A fuel siphon pump can be used to remove stale gas from the tanks of your snowy thrower. Along with fresh fuel, using a gasoline stabilizer like Sea Foam or STA-BIL can help flush out the fuel system and cut down on moisture. In this piece, I’ll go into greater depth about how fuel additives can improve the performance of snow blowers.

First, start up the snow buster and allow it to run for a bit to distribute the fuel and fuel additive. If you’re still having problems kicking it into gear after reading this, there may be more factors to consider.

Snowblower Fuel Line Clogged

Next, proceed to the carburetor by following the fuel line that exits the fuel tank. Look for any kinks that may be preventing the snowblower from starting by impeding the flow of gasoline.

If you don’t discover any kinks, look for a fuel line obstruction. To begin, use the fuel shut-off valve or fuel pinch-off pliers to stop the flow of fuel. After that, disconnect the carburetor’s fuel line.

Put this line inside a fuel collection container. Restart the fuel supply and keep an eye on the fuel flow leaving the fuel line. Replace the gasoline line if the flow is still good. If not, stop the fuel flow and disconnect the snowblower’s fuel line.

In the line, spray carburetor cleaner. This is done in an effort to clear the obstruction. The clog can then be removed by clearing the line by blowing compressed air through it. Until the clog is gone, keep using compressed air and carburetor cleanser.

Once the obstruction has been cleared, reinstall the gasoline line. If the limitation is not gone or you discover the fuel line is old and starting to crack, replace it with a new one.

Snowblower Carburetor that is filthy

The carburetor’s job is to combine gas and air so that they can burn in the engine. Your snowblower won’t start if the carburetor isn’t functioning properly.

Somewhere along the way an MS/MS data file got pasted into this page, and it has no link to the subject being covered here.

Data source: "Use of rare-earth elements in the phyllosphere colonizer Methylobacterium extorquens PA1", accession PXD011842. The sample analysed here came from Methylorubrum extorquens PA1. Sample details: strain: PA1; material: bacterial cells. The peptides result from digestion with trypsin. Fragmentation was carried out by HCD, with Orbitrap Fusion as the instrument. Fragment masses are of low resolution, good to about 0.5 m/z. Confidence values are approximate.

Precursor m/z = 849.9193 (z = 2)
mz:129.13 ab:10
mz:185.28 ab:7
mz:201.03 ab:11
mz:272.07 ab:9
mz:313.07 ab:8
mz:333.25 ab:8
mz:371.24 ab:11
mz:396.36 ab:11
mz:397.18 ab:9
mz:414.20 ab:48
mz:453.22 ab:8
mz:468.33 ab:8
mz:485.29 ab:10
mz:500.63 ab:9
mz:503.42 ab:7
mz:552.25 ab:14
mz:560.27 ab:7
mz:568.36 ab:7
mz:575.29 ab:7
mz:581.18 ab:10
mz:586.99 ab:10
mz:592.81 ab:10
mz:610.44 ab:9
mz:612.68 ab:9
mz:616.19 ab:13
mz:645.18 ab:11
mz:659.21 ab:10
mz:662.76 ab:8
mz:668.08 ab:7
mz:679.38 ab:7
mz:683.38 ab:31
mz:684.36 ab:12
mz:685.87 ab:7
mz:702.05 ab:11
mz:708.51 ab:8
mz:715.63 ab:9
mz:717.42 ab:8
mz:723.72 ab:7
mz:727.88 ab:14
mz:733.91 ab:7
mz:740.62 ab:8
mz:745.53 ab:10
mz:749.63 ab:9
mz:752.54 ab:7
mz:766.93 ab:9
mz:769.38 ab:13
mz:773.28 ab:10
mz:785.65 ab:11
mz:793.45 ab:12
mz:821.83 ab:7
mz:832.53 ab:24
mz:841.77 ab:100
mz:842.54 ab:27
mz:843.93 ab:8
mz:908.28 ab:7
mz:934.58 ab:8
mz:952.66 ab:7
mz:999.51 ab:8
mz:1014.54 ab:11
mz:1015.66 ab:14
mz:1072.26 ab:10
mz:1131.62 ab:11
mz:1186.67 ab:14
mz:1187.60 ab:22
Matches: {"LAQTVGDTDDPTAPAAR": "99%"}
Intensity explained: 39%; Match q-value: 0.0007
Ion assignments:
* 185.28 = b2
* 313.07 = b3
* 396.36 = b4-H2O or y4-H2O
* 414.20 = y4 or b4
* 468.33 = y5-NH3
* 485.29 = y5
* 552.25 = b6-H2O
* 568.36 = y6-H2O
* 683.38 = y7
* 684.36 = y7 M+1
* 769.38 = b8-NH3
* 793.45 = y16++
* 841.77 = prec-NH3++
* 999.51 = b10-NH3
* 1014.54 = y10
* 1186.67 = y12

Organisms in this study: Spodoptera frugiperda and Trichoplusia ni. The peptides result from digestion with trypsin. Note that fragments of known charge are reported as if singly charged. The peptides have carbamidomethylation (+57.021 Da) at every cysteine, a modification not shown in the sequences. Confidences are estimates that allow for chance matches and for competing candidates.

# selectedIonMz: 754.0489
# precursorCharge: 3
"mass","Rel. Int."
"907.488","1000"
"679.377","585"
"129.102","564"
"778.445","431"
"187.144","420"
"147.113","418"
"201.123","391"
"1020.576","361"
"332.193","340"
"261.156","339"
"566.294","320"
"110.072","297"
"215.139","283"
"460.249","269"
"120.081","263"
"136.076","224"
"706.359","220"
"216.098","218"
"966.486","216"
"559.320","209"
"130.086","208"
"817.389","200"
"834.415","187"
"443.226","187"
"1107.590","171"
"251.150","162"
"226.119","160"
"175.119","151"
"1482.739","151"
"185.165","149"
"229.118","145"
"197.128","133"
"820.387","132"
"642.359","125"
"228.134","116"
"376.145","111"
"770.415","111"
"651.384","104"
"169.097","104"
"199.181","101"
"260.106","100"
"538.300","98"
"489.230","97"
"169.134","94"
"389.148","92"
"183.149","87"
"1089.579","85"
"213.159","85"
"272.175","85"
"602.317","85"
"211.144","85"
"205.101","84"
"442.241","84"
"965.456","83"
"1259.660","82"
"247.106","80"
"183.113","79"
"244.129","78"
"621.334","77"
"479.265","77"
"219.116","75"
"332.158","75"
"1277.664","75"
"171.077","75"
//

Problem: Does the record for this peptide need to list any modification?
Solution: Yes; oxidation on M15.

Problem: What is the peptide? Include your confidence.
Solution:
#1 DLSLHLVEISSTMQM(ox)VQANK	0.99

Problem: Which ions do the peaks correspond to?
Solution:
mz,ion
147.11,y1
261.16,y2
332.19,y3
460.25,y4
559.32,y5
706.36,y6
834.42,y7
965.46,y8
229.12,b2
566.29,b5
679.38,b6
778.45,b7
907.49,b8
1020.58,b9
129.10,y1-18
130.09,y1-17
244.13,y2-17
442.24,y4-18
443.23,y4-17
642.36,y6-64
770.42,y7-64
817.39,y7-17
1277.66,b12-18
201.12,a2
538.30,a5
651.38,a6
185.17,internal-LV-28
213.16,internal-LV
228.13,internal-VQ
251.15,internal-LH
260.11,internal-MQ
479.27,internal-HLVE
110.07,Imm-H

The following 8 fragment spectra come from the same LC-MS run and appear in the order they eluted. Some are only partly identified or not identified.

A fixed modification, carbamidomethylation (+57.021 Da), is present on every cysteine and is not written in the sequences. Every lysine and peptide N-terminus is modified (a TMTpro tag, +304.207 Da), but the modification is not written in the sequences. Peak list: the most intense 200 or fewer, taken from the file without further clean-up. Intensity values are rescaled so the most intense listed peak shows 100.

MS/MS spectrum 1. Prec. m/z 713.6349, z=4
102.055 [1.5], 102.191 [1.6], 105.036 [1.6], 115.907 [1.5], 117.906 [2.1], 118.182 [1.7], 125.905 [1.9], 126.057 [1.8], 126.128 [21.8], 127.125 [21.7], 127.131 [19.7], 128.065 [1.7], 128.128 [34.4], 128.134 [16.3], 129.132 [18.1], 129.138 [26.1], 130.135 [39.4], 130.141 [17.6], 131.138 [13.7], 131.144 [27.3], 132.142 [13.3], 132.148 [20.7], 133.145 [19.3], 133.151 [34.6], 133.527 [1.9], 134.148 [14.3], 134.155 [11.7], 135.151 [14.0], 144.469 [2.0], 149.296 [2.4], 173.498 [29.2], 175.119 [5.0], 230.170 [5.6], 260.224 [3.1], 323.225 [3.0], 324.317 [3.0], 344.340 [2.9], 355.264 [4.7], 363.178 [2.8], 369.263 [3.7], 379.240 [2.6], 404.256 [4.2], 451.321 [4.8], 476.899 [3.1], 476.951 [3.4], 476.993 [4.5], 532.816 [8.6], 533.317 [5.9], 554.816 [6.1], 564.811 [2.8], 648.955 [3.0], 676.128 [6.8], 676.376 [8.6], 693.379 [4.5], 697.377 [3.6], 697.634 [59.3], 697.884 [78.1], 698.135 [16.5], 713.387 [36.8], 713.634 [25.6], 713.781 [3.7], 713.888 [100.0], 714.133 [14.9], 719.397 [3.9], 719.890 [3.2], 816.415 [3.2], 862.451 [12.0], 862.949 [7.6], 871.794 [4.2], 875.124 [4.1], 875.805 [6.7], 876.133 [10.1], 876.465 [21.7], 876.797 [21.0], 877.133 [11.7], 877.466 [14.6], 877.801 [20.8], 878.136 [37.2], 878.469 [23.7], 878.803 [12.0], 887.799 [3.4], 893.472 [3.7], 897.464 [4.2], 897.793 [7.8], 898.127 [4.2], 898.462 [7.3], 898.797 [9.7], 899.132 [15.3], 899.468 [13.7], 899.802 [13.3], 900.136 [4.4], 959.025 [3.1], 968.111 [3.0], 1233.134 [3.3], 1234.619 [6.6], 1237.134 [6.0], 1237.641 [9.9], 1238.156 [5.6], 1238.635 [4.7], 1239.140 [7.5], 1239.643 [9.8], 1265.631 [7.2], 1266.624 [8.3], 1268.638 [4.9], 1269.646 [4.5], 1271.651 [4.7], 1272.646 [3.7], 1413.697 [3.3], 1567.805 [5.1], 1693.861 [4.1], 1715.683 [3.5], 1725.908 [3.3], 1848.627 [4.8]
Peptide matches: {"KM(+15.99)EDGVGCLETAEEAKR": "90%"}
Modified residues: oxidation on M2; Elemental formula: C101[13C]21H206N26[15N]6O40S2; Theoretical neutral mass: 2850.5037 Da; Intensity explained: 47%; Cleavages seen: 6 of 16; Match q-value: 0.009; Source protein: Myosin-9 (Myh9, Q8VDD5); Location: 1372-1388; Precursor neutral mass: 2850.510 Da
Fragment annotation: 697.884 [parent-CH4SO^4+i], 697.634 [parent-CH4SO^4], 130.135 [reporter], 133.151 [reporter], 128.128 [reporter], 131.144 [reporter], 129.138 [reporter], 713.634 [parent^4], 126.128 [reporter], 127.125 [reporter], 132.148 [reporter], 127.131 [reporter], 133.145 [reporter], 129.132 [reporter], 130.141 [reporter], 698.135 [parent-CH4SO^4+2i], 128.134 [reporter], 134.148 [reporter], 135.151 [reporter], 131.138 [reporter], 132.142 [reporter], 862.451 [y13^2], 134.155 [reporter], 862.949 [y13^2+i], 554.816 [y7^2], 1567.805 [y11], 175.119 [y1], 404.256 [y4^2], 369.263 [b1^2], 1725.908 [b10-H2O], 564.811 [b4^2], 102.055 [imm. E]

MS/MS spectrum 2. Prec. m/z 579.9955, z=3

Old gas is much too frequently the major cause of a carburetor not working properly. A varnish left over from used fuel might clog the fuel jet or make internal parts stick.

If the carburetor stops operating, you should try cleaning it, replacing any broken parts, or buying a new one.

Do the following things before disassembling your snowblower’s carburetor:

  • Verify that the fuel is flowing properly to the carburetor.
  • Start the snow thrower after spraying some carburetor cleaners into the air intake. If your carburetor performs well while burning carburetor cleaners but sluggishly or turns off once the cleaner is gone, it’s probably unclean.
  • Continue cleaning or replacing the carburetor after it has been disassembled.

Fuel Vent Plugged in the Snowblower Gas Cap

Venting the fuel tank is necessary to equalize the pressure within with the outside air. A snowblower’s vent might be located in its gas cap.

When the vent becomes blocked, the gas tank develops a vacuum. This vacuum prevents gas from entering the carburetor. A lack of gas prevents the snowblower from starting, despite turning over.

To determine if releasing the gas cap and trying to ignite the snowblower will solve the problem, try doing so. It may be as simple as forgetting to turn the gas cap.
Ensure the broken cap is the one you’re replacing by continuing to use the snowblower as you do so. If it sputters, turns off, and won’t turn back on unless you release the cap, you need to get a new one.